This would cost the airlines a dollar amount equivalent to the standby fees they're currently collecting as well as the dollar amount being collected from passengers who are buying new tickets instead of using "unused" ones. How do you figure this change comes with a cost less than $0.10 to the airlines?

HachiKo
HachiKo

I do not like Spirit and do not fly them.  But I do applaud them for being honest and open about their fees.  Hell, they are proud of their a la carte service.  I know a few fellow travelers who play the spirit game well.  It may be fourth class travel, but it is cheap fourth class travel when done right.

PacificSage
PacificSage

PEOPLE! Please, please support high speed rain between all major American cities.

I'd love to 'fly' between the cities in no time. Embark from Los Angeles. Maybe have a cup of coffee in St. Louis on my way to New York. You could actually see the country.....and not be stuck in some tube next to a flatulent passenger and a screaming baby with NOWHERE to go.


stevets
stevets

From a speculative point of view, what would be interesting is a system where an airline allows passengers to resell their tickets for a portion of the market rate and the airline makes a percentage or trade commission every time the ticket is purchases or sold. Under this stock market style system, someone could actually make money by cancelling a flight. While unlikely, the airline could theoretically make a profit on a flight without having to transport any passenger.

akazazian@comcast.net
akazazian@comcast.net

I get annoyed having to print my boarding pass.  It's full of advertisements.  Now i have to subsidize the advertising for the airlines industry?  and use my ink and paper?  The airlines have outsourced most duties to the customers...think about it!  We are asked to clean the plane before we get off!  We are baggage handlers.  We are our own ticket agents!  use the kiosk!  Use the kiosk!    HOSTILE to customers is right!!


craiglanders
craiglanders

What charging for the overhead bins and making checked bag free?  It would make getting on and off the plane much smoother and still generate revenue. 

Hotpuppy
Hotpuppy

Let them charge.... and in the meanwhile let us quit subsidizing them with special tax brakes and other nonsense.  Expand the Federal excise tax to include all revenue related to a flight including airport lounge fees, change fees, early boarding fees, baggage fees, pass fees, etc.... The airlines are avoiding tax by moving revenue out of the "ticket" and into the "accessories."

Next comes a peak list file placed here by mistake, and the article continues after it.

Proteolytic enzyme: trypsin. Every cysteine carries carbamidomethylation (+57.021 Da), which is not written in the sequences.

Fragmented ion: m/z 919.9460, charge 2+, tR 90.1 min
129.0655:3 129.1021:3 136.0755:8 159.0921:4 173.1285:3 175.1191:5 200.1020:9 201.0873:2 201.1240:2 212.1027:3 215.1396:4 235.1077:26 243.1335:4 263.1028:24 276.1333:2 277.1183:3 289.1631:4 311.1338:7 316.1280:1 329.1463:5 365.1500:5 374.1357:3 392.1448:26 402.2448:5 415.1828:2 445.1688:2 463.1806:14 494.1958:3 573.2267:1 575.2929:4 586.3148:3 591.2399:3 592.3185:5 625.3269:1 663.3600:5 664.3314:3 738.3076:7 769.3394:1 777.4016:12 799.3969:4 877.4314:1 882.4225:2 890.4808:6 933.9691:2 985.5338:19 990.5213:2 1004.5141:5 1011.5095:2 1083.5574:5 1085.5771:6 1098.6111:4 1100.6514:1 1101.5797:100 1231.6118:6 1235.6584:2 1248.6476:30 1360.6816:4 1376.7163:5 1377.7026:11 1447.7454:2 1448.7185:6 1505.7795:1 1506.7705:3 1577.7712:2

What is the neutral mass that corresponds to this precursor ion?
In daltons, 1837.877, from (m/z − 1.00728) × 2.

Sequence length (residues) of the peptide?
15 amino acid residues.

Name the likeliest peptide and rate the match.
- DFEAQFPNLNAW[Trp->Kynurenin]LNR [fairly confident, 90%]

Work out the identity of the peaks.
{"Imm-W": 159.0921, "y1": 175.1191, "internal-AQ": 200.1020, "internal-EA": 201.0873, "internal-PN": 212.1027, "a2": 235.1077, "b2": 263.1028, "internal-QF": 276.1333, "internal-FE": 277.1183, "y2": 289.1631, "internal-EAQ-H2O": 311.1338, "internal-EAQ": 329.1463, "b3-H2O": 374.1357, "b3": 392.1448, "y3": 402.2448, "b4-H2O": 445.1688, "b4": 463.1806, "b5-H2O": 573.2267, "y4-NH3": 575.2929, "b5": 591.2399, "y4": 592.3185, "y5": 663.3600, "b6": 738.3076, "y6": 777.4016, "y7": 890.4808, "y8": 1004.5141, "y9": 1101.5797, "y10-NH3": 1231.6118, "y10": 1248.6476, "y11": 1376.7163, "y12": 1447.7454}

PoppaCharlie
PoppaCharlie

“We should try to eliminate things that unnecessarily piss people off,” O’Leary said

Just stick with the things that necessarily piss them off, boyo?  It would take several large men to drag me into a Ryanair econobox anyway, and they'd have to pretty much sit on me to keep me there. 



karibu
karibu

I think airline fees are here to stay for a simple reason:  there is often no viable alternative to flying to your destination.  Traveling between continents?  What are you going to do, take a boat?  Traveling across country in the US?  What, take the train?  

Since the airlines are the only game in town, if they all have the fees, they have no incentive to remove them.  We will be paying these fees for many years to come.

stevets
stevets

@HachiKo I'm not sure I agree with them being honest about fees. When the law was changed to require them to advertise the full price of the ticket in advance, they were at the forefront of the challenge. They are always pushing so called "free fares" which are not really free but cover only the base fare. This is analogous to a vendor that sells a product for something low like a penny and then makes up for it with an outrageous shipping cost. They get away with all of this because they know most customers are too lazy or uninformed to know or care. Every airline experiences operational costs and the fact that spirit discloses some of them does not amount to honesty. If you can provide examples where they take accountability for their mistakes with passengers, that might be a different story.

Hollywooddeed
Hollywooddeed

@karibu   Forever, at least.  But do I really have to be sneered at by an airline agent when the airline has canceled my flight at the last minute?